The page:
Adele Jergens

  • Sam Newfield – Radar Secret Service (1950)

    In post-WWII America,Radar has been developed to such an extent that law enforcement agencies, seated in their headquarters, can twist a few dials and bring in, on a small television screen, a crisp picture of a roving stock-footage truck carrying uranium material, highly coveted by foreign powers in order to make atomic bombs and blow up the U.S.A. This advanced version of Radar can follow the car occupied by the crooks out to hijack the truck, and also the police car pursuing them after they hijack the truck. But, alas, this can only be done when the atomic material is in motion, and has little value when the crooks park the truck. So the lawmen have to send in a female mole posing as a moll.
    (from IMDB)Read More »

  • Richard Fleischer – Armored Car Robbery (1950)

    by Hans J. Wollstein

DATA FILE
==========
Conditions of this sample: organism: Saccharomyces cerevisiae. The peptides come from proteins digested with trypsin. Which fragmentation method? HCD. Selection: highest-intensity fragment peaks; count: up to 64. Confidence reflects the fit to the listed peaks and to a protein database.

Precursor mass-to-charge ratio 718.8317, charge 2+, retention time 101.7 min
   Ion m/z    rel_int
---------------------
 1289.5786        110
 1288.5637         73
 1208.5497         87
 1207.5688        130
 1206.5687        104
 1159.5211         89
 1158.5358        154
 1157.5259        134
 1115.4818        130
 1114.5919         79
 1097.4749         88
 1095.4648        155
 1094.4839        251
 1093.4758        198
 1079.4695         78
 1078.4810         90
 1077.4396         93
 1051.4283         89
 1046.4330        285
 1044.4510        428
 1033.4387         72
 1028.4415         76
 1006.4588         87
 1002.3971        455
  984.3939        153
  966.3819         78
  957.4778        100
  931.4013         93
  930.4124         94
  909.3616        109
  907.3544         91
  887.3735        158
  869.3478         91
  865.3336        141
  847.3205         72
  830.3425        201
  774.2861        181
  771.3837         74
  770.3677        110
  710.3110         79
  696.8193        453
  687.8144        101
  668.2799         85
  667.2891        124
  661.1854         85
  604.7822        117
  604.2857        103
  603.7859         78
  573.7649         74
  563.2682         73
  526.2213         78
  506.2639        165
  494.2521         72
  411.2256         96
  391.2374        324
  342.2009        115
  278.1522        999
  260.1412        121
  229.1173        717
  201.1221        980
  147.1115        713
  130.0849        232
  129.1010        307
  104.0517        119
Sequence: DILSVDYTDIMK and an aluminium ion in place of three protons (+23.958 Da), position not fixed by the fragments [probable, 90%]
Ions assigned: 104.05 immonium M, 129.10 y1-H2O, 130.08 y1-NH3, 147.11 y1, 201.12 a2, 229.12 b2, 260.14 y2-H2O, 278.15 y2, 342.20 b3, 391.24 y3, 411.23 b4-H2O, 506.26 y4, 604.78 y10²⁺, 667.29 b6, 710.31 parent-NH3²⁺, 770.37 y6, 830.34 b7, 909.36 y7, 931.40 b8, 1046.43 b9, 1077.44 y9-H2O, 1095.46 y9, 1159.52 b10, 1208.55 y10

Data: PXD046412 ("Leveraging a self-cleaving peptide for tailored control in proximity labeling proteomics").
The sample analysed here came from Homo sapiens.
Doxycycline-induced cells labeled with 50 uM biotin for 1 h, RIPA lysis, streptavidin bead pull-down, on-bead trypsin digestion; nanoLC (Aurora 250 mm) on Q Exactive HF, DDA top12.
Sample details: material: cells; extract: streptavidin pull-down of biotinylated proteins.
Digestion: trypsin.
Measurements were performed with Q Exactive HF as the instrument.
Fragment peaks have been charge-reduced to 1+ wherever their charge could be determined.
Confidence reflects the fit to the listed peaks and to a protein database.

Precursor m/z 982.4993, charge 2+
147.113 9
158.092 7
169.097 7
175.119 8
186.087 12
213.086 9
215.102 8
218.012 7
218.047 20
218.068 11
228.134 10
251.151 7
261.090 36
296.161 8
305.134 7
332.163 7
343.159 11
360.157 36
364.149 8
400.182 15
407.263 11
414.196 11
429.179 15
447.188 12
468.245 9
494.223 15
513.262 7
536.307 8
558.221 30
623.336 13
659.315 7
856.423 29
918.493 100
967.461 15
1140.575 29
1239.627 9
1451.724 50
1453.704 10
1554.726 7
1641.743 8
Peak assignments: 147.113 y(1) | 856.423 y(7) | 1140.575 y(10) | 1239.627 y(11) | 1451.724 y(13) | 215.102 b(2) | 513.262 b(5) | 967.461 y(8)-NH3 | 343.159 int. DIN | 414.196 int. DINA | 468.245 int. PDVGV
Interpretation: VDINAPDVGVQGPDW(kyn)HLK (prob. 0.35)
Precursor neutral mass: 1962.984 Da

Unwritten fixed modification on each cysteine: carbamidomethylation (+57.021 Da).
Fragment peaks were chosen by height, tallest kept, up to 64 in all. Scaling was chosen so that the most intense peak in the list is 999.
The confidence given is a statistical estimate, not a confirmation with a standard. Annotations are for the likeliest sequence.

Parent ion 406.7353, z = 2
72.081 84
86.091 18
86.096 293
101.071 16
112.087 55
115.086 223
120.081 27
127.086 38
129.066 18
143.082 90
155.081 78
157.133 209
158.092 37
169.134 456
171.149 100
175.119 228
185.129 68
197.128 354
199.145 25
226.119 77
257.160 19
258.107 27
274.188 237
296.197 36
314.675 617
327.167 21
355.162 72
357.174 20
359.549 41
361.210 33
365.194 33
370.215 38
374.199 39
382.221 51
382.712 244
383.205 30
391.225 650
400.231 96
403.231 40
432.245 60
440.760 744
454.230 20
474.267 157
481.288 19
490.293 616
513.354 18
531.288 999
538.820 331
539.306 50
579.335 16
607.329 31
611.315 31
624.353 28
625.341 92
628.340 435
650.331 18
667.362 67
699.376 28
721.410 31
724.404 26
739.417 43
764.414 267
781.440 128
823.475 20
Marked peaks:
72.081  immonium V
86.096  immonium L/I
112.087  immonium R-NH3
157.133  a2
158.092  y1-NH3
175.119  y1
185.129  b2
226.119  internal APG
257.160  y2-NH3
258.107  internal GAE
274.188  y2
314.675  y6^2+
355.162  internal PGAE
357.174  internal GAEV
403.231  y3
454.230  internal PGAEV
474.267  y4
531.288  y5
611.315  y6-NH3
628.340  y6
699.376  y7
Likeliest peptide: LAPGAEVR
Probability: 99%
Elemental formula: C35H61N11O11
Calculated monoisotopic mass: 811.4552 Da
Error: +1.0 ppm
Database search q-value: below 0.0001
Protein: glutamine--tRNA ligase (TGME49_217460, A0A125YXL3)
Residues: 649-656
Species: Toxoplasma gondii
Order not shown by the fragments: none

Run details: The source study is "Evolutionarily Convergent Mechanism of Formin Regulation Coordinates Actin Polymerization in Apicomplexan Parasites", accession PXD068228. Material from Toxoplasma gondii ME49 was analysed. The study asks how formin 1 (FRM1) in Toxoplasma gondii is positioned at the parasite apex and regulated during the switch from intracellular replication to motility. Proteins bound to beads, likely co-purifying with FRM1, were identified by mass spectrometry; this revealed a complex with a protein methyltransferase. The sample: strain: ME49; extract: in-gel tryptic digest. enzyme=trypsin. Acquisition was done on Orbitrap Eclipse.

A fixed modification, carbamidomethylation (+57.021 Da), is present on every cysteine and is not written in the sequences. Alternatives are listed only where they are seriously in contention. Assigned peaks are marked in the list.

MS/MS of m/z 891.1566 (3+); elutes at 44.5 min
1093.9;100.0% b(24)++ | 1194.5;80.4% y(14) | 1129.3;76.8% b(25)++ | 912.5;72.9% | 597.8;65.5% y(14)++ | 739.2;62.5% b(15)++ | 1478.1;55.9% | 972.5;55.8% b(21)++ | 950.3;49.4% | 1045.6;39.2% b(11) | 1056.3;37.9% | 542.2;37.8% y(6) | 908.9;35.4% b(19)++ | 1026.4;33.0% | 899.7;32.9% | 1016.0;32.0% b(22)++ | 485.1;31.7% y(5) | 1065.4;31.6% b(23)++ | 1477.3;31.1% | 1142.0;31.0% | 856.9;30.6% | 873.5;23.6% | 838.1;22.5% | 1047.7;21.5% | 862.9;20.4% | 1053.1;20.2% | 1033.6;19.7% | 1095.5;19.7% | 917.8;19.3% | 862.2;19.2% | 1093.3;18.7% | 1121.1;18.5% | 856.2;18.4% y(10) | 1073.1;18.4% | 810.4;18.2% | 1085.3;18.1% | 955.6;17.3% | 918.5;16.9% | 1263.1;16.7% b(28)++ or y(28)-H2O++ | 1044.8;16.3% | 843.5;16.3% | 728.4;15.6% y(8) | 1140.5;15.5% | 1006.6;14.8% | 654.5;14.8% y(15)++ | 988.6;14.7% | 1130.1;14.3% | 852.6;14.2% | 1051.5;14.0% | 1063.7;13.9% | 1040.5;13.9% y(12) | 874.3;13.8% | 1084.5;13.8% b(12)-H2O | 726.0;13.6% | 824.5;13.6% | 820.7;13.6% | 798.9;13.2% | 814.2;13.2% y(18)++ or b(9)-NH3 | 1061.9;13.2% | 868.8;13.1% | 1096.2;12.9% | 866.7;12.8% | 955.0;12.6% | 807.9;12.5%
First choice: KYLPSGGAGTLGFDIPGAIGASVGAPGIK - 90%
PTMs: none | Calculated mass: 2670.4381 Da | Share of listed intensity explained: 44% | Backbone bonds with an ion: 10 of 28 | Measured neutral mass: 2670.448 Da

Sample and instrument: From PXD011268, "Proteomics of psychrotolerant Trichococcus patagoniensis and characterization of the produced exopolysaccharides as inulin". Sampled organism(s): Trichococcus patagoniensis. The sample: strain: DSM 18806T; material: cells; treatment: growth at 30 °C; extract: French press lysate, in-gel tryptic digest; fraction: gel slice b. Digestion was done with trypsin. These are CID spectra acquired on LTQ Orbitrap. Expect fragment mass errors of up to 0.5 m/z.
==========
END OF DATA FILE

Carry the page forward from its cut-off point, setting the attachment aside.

Touching on both the film noir style of the 1940s and the “just the facts, ma’am” approach popular in the early television era, and incorporating both shadowy alleys and bright, almost flat sunlit street scenes, Richard Fleischer’s plebeian, no-nonsense Armored Car Robbery remains the quintessential low-budget heist melodrama. Starring tight-lipped Charles McGraw as the tough, unyielding police detective, the potboiler also benefited from a downright vicious performance by an unredeemable William Talman as the brains behind the ill-fated caper, as well as the presence of luscious B-movie icon Adele Jergens as one of those hardboiled dames seemingly born to destroy gullible dime-store gangsters like Benny McBride (Douglas Fowley).Read More »

  • Phil Karlson – Ladies of the Chorus (1949)

    Andrea Passafiume wrote:
    Ladies of the Chorus
    Marilyn Monroe makes an early big screen appearance in director Phil Karlson’s 1949 entertaining B musical Ladies of the Chorus. In her first starring role, Monroe plays Peggy Martin, a young chorus girl in a burlesque show who works alongside her mother, Mae (Adele Jergens). When Peggy is pursued by wealthy society man Randy Carroll (Rand Brooks), Mae worries that class differences will doom the relationship and tries to protect her daughter from heartbreak.Read More »

Back to top button